With 20 years behind him as glass blower, Dylan Kelley had tried a bunch of different techniques from inside-out and wig wag to reticello. One day, he was brainstorming with a couple of buddies about sandblasting when a spark of inventiveness popped in his head that he could create function through imagery eliminating the need for external or internal tubing.
“Nobody had a clue what I was talking about,” he admits.
The intricacy and function of the designs are hard to capture with a camera. To truly appreciate Dylan’s line of Avant-Garde Art Glass you need to hold it in your hands and see the flow happening with your own eyes. But as he explains, water, smoke and air travel within the walls of the glass and the percolation comes from within the sandblasted designs. No need for down-stems or internal or external tubing. The imagery is a combination of trapped air and open passageways in the walls.
In addition to their unique function, these pieces of quality handmade glass have incredible attention to detail. They are made using high quality German Duran glass and have carefully crafted shaping and detailed features.
“Coming up with a new technique was cool in itself, but I also wanted to come up with a style that was very recognizable,” Dylan says. “Developing the sharp bevels in the designs was a difficult process to master. It took probably a year of doing it on a daily basis to figure out the nuances.”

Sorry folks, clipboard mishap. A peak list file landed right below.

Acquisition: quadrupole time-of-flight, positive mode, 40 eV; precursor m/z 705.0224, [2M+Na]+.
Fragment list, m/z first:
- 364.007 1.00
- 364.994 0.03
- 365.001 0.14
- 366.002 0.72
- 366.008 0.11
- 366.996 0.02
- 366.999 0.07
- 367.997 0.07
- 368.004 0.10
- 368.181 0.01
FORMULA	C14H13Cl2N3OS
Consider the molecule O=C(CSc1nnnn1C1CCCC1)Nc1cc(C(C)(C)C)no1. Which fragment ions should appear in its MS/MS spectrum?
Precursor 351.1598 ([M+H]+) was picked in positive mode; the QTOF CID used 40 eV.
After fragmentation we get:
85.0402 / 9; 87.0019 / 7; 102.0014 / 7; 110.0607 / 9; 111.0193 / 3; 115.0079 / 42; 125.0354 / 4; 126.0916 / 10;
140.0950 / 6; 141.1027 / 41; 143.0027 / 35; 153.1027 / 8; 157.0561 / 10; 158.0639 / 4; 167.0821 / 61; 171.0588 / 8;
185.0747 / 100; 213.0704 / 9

Inspiration for the designs comes from Dylan’s interest in spirituality and sacred geometry.
“I’m all about aesthetically pleasing, symmetrical, eye catching designs,” he says. “That being said, I like to incorporate symbolism with expanded meanings.”
For example, Dylan explains that a Japanese Torii gate, the simplest of which consist of two vertical posts linked by two posts across the top, represent the entrance into a new world, moving from the realm of the everyday, mundane life into another higher realm.
“I’ve been labeled as a scientific glass blower, but I feel like my style is kind of a hybrid,” Dylan says. “With scientific you take a tube and add some parts to it, clean it up and it’s done. Every single inch of my pieces has been handcrafted and shaped into what it is.”
“Glass is magical. It’s called to me since I was a kid. I actually had a borosilicate collection as a child before I even knew what it was. My parents had a booth at the renaissance fest, and the glass blowers there would give me little trinkets. When I had the opportunity to blow glass, I didn’t even have to think twice about it even though I didn’t have a clue what I was doing,” Dylan says. “It’s all about the little things and you never learn everything in one lifetime.”
As much as Dylan identifies as an artist, he’s also an entrepreneur. He hired a lawyer to patent his technique, which he trademarked, Avant-Tech, and he only offers his finished pieces through smoke shops, dispensaries and glass galleries.
“They do a way better job of selling my product than I ever could,” he says.
“I feel like my life’s focus was meant to be glass, but I don’t turn away from opportunities that come from it. I have a family and two employees to support,” Dylan says. “You have to flow with the industry and put yourself into position to stay relevant.”
“What I’d like to do is mesh the fine art and functional scenes,” he adds. “I try to put as much detail into my pieces as possible and create some super high end work that hasn’t really been seen before -–- my pieces may be functional, but I don’t see how you can consider them to be anything other than fine art.”